Entz Elementary School

Falcon Hill Elementary School

Franklin Elementary School

Franklin Northeast School

Franklin South

Franklin West Elementary

George Smith

Hale Elementary School

Hermosa Vista Elementary School

Ishikawa Elementary School

Las Sendas Elementary School

Mountain View High School

Poston Junior High School

Red Mountain High School

Sunridge Learning Center

Arizona schools’ Miami Unified District Las Lomas Elementary School

Arizona schools’ Mission Montessori Academy Mission Montessori Academy

Arizona schools’ Montessori Charter School of Flagstaff, Inc. Montessori Charter School of Flagstaff

— Campus

Arizona schools’ Montessori Schoolhouse of Tucson, Inc. Montessori Schoolhouse

Arizona schools’ Nogales Unified District Vasquez De Coronado Francisco


Arizona schools’ Northland Preparatory Academy Northland Preparatory Academy —

both elementary & high school

Arizona schools’ Palominas Elementary District Coronado Elementary School

Arizona schools’ Paradise Valley Unified District Boulder Creek Elementary School

Copper Canyon Elementary School

Desert Shadows Middle School

Desert Springs Elementary School

Desert Trails Elementary School

Grayhawk Elementary School

Horizon High School

Larkspur Elementary School

Liberty Elementary School

Mercury Mine Elementary School

Mountain Trail Middle School

North Ranch Elementary School

Pinnacle High School

Pinnacle Peak Elementary

Quail Run Elementary School

Sandpiper Elementary School

Sonoran Sky Elementary School

Sunrise Middle School

Arizona schools’ Peoria Unified School District Apache Elementary School

Canyon Elementary School

Centennial High School

Copperwood School

Ironwood High School

Oakwood Elementary School

Paseo Verde Elementary School

Sunrise Mountain High School

Arizona schools’ Prescott Unified District Abia Judd Elementary School
Pescott High School

Arizona schools’ Queen Creek Unified District Jack Barnes Elementary School

Arizona schools’ Scottsdale Unified District Anasazi Elementary

Arcadia High School

Aztec Elementary School

Chaparral High School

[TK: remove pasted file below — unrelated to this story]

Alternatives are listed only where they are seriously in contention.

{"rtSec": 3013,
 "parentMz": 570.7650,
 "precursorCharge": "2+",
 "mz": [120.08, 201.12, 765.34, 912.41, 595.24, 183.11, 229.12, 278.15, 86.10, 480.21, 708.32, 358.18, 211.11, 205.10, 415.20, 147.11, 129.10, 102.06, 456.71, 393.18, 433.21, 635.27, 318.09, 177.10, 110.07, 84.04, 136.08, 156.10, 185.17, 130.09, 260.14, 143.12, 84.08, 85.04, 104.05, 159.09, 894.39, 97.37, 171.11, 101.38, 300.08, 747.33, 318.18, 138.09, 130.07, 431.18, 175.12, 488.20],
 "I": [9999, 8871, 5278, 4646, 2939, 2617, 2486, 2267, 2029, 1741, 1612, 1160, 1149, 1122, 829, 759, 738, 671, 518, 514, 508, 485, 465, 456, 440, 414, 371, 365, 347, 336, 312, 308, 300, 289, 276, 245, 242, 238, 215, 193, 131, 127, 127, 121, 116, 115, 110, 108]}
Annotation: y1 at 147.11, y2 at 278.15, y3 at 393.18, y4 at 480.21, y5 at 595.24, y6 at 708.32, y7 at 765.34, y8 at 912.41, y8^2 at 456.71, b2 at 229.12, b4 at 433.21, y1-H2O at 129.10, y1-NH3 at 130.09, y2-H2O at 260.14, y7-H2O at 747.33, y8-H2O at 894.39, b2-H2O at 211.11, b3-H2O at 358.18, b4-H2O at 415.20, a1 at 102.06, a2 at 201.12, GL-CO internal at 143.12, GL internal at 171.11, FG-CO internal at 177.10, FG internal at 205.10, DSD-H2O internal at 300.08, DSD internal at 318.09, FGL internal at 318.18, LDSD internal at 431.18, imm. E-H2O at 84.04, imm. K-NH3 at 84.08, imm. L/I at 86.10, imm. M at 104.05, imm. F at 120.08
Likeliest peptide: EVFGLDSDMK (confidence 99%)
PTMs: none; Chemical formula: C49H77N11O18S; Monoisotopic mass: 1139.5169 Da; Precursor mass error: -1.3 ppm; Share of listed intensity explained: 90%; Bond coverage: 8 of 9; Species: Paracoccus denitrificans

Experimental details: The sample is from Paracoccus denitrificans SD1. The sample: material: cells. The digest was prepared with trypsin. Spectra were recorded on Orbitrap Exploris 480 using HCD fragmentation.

Cherokee Elementary School

Cheyenne Traditional Elementary


Cochise Elementary School

Cocopah Middle School

Copper Ridge Elementary School

Copper Ridge Middle School

Desert Canyon Elementary

Desert Canyon Middle School

Desert Mountain High School

Hopi Elementary School

Kiva Elementary School

Laguna Elementary School

Mountainside Middle School

Pima Elementary School

Saguaro High School

Sequoya Elementary School

Zuni Elementary School

Arizona schools’ Sedona-Oak Creek Joint Unified District Big Park Community School

Arizona schools’ Self Development Charter School Self Development Charter School

Arizona schools’ Show Low Unified District Linden Elementary School

Arizona schools’ Skyview School, Inc. Skyview School

Arizona schools’ Sonoita Elementary District Elgin Elementary School

Arizona schools’ Tanque Verde Unified District Agua Caliente School

Emily Gray Junior High School

Tanque Verde Elementary School

Arizona schools’ Tempe Elementary District Rover Elementary School

Arizona schools’ Tempe Preparatory Academy Tempe Preparatory Academy — both

elementary & high school

Arizona schools’ Tempe Union High School District Corona Del Sol High School

Desert Vista High School

Mountain Pointe High School

Arizona schools’ Tucson Unified District Fruchthendler Elementary School

Gale Elementary School

Ida Flood Dodge Traditional Middle

Magnet School

Miles-Exploratory Learning Center

Sabino High School

Sahuaro High School

University High School

Arizona schools’ Vail Unified District Cottonwood Elementary School

Desert Sky Middle School

Desert Willow Elementary School

Mesquite Elementary School

Arizona schools’ Valley Academy, Inc. Valley Academy

Arizona schools’ Veritas Preparatory Academy Veritas Preparatory Academy — both

elementary & high school

Arizona schools’ Washington Elementary District Abraham Lincoln Traditional School

Lookout Mountain School